Dr. mr. Roland Moerland is universitair docent criminologie aan de Faculteit der Rechtsgeleerdheid, Universiteit Maastricht.

Giulio Soana
Giulio Soana is afgestudeerd Master Forensica, Criminologie en Rechtspleging, Faculteit der Rechtsgeleerdheid, Universiteit Maastricht.
Article

Access_open Characteristics of Young Adults Sentenced with Juvenile Sanctions in the Netherlands

Tijdschrift Erasmus Law Review, Aflevering 1 2020
Trefwoorden young adult offenders, juvenile sanctions for young adults, juvenile criminal law, psychosocial immaturity
Auteurs Lise Prop, André van der Laan, Charlotte Barendregt e.a.
SamenvattingAuteursinformatie

    Since 1 April 2014, young adults aged 18 up to and including 22 years can be sentenced with juvenile sanctions in the Netherlands. This legislation is referred to as ‘adolescent criminal law’ (ACL). An important reason for the special treatment of young adults is their over-representation in crime. The underlying idea of ACL is that some young adult offenders are less mature than others. These young adults may benefit more from pedagogically oriented juvenile sanctions than from the deterrent focus of adult sanctions. Little is known, however, about the characteristics of the young adults sentenced with juvenile sanctions since the implementation of ACL. The aim of this study is to gain insight into the demographic, criminogenic and criminal case characteristics of young adult offenders sentenced with juvenile sanctions in the first year after the implementation of ACL. A cross-sectional study was conducted using a juvenile sanction group and an adult sanction group. Data on 583 criminal cases of young adults, sanctioned from 1 April 2014 up to March 2015, were included. Data were obtained from the Public Prosecution Service, the Dutch Probation Service and Statistics Netherlands. The results showed that characteristics indicating problems across different domains were more prevalent among young adults sentenced with juvenile sanctions. Furthermore, these young adults committed a greater number of serious offences compared with young adults who were sentenced with adult sanctions. The findings of this study provide support for the special treatment of young adult offenders in criminal law as intended by ACL.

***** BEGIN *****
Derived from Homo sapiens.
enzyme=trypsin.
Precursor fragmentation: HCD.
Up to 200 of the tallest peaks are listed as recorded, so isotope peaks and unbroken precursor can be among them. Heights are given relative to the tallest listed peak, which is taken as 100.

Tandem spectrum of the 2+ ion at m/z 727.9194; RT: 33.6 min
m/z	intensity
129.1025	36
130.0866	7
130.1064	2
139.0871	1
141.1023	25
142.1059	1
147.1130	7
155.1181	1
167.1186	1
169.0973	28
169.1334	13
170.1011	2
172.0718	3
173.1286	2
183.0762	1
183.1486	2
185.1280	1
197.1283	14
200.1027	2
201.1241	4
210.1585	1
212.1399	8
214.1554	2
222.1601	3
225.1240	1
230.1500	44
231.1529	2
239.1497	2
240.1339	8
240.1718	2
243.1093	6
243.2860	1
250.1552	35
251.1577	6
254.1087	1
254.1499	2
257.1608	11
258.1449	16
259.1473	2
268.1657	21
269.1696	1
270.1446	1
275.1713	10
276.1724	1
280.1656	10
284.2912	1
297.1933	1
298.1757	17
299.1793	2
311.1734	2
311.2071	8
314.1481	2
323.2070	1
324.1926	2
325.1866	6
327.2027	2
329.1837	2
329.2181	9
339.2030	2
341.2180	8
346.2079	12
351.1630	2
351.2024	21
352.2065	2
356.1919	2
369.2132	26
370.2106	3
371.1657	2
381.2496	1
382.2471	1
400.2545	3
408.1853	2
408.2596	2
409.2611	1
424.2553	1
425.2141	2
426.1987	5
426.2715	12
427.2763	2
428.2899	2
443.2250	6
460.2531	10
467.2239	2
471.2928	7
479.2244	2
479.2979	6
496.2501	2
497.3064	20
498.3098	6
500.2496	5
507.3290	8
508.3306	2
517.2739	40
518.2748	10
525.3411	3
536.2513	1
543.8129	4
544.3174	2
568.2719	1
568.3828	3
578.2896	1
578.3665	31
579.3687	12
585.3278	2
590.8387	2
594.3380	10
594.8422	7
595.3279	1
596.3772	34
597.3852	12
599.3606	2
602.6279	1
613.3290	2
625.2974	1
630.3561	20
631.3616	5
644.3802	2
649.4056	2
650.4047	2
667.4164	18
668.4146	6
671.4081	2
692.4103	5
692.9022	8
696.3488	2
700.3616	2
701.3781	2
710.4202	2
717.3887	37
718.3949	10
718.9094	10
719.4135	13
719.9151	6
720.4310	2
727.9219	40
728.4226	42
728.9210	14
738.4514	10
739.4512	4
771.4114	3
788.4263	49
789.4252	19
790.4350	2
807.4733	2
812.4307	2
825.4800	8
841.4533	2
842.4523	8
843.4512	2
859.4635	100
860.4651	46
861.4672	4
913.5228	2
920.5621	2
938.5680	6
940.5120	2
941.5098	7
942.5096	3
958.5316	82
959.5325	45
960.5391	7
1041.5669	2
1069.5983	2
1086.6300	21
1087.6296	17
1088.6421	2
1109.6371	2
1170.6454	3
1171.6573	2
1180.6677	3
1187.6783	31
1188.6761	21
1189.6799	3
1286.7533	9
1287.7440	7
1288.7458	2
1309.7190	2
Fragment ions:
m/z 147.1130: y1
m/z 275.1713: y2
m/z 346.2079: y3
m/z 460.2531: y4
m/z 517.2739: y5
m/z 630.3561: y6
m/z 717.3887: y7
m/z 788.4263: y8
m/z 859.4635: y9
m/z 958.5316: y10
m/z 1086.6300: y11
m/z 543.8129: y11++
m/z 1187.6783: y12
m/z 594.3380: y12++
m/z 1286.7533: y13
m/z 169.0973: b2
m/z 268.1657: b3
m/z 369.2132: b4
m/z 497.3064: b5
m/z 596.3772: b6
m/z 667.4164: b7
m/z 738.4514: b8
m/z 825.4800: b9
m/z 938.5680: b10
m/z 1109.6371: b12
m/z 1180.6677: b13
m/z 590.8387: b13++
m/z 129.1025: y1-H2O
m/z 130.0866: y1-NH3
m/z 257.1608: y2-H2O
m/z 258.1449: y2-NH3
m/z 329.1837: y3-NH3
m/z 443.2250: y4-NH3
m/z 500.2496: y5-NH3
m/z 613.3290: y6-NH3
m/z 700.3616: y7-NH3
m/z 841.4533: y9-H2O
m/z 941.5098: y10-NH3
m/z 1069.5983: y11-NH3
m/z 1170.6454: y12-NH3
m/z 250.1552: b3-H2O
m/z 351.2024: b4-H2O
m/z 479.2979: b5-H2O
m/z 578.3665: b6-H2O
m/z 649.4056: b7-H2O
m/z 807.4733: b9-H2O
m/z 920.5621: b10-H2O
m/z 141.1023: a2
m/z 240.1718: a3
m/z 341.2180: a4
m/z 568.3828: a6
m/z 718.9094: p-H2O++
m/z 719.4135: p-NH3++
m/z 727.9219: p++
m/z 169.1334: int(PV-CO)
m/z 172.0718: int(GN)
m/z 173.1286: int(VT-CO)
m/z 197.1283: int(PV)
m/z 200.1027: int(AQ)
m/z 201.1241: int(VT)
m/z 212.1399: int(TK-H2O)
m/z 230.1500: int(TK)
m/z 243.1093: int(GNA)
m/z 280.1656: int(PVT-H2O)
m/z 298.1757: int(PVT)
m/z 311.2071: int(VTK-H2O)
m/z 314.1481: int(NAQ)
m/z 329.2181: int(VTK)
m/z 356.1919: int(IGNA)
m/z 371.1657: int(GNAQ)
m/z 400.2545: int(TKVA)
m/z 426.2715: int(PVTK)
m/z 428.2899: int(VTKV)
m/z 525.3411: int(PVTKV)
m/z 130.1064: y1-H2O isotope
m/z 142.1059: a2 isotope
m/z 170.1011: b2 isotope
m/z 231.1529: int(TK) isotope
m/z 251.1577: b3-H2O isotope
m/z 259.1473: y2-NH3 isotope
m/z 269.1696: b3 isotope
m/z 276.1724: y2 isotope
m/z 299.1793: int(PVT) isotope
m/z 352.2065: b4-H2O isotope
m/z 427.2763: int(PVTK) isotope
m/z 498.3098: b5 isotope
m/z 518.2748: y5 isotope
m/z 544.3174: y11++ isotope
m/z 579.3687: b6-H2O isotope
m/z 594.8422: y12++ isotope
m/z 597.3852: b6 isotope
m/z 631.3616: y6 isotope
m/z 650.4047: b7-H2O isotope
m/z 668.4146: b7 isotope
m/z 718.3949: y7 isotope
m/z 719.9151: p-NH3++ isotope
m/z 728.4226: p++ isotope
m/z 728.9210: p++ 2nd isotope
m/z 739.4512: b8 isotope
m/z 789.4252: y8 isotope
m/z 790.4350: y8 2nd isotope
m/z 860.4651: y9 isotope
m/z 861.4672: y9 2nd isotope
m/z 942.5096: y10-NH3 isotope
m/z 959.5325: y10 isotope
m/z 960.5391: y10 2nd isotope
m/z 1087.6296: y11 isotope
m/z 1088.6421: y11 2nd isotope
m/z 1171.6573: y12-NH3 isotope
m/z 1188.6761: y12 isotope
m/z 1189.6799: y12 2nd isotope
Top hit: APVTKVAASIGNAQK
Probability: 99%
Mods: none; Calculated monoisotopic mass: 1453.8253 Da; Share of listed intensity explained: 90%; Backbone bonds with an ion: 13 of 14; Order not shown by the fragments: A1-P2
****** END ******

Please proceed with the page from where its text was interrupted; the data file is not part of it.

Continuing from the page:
Lise Prop
Lise Prop is researcher at the Research and Documentation Centre (WODC), Den Haag, the Netherlands.

André van der Laan
André van der Laan is senior researcher at the Research and Documentation Centre (WODC), Den Haag, the Netherlands.

Charlotte Barendregt
Charlotte Barendregt is senior advisor at the Health and Youth Care Inspectorate, Utrecht, the Netherlands.

Chijs van Nieuwenhuizen
Chijs van Nieuwenhuizen is professor at Tilburg University, and treatment manager at the Centre for Child and Adolescent Psychiatry in Eindhoven, the Netherlands.
Article